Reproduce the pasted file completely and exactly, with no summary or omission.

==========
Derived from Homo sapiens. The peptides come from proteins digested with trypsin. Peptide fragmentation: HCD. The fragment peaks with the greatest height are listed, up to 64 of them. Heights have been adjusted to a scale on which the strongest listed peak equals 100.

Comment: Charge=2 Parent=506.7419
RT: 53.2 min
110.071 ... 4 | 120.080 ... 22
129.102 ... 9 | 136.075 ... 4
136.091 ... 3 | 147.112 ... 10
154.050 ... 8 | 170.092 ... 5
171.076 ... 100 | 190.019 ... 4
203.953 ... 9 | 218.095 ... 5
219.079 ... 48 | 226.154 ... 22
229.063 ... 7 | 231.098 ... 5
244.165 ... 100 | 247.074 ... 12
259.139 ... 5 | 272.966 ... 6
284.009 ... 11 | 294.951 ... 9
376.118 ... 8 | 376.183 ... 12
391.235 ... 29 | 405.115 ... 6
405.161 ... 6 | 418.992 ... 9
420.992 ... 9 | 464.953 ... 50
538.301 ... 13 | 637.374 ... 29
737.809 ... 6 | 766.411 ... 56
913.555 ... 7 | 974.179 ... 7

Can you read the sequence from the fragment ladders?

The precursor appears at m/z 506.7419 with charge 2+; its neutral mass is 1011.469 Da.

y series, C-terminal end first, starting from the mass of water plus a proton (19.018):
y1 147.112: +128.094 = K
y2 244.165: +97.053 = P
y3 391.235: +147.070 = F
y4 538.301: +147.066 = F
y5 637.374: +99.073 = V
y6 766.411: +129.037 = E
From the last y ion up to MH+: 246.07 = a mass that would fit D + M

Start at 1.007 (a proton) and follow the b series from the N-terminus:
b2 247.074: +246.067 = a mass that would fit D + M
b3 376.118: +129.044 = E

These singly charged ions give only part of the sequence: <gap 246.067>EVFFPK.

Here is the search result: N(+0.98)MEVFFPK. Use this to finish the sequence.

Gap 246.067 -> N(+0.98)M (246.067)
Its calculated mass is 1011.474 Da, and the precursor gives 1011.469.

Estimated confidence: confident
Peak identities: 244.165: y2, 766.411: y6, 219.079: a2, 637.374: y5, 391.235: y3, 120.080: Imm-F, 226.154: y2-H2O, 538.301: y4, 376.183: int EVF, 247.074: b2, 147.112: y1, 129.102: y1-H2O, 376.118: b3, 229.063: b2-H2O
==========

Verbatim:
Derived from Homo sapiens. The peptides come from proteins digested with trypsin. Peptide fragmentation: HCD. The fragment peaks with the greatest height are listed, up to 64 of them. Heights have been adjusted to a scale on which the strongest listed peak equals 100.

Comment: Charge=2 Parent=506.7419
RT: 53.2 min
110.071 ... 4 | 120.080 ... 22
129.102 ... 9 | 136.075 ... 4
136.091 ... 3 | 147.112 ... 10
154.050 ... 8 | 170.092 ... 5
171.076 ... 100 | 190.019 ... 4
203.953 ... 9 | 218.095 ... 5
219.079 ... 48 | 226.154 ... 22
229.063 ... 7 | 231.098 ... 5
244.165 ... 100 | 247.074 ... 12
259.139 ... 5 | 272.966 ... 6
284.009 ... 11 | 294.951 ... 9
376.118 ... 8 | 376.183 ... 12
391.235 ... 29 | 405.115 ... 6
405.161 ... 6 | 418.992 ... 9
420.992 ... 9 | 464.953 ... 50
538.301 ... 13 | 637.374 ... 29
737.809 ... 6 | 766.411 ... 56
913.555 ... 7 | 974.179 ... 7

Can you read the sequence from the fragment ladders?

The precursor appears at m/z 506.7419 with charge 2+; its neutral mass is 1011.469 Da.

y series, C-terminal end first, starting from the mass of water plus a proton (19.018):
y1 147.112: +128.094 = K
y2 244.165: +97.053 = P
y3 391.235: +147.070 = F
y4 538.301: +147.066 = F
y5 637.374: +99.073 = V
y6 766.411: +129.037 = E
From the last y ion up to MH+: 246.07 = a mass that would fit D + M

Start at 1.007 (a proton) and follow the b series from the N-terminus:
b2 247.074: +246.067 = a mass that would fit D + M
b3 376.118: +129.044 = E

These singly charged ions give only part of the sequence: <gap 246.067>EVFFPK.

Here is the search result: N(+0.98)MEVFFPK. Use this to finish the sequence.

Gap 246.067 -> N(+0.98)M (246.067)
Its calculated mass is 1011.474 Da, and the precursor gives 1011.469.

Estimated confidence: confident
Peak identities: 244.165: y2, 766.411: y6, 219.079: a2, 637.374: y5, 391.235: y3, 120.080: Imm-F, 226.154: y2-H2O, 538.301: y4, 376.183: int EVF, 247.074: b2, 147.112: y1, 129.102: y1-H2O, 376.118: b3, 229.063: b2-H2O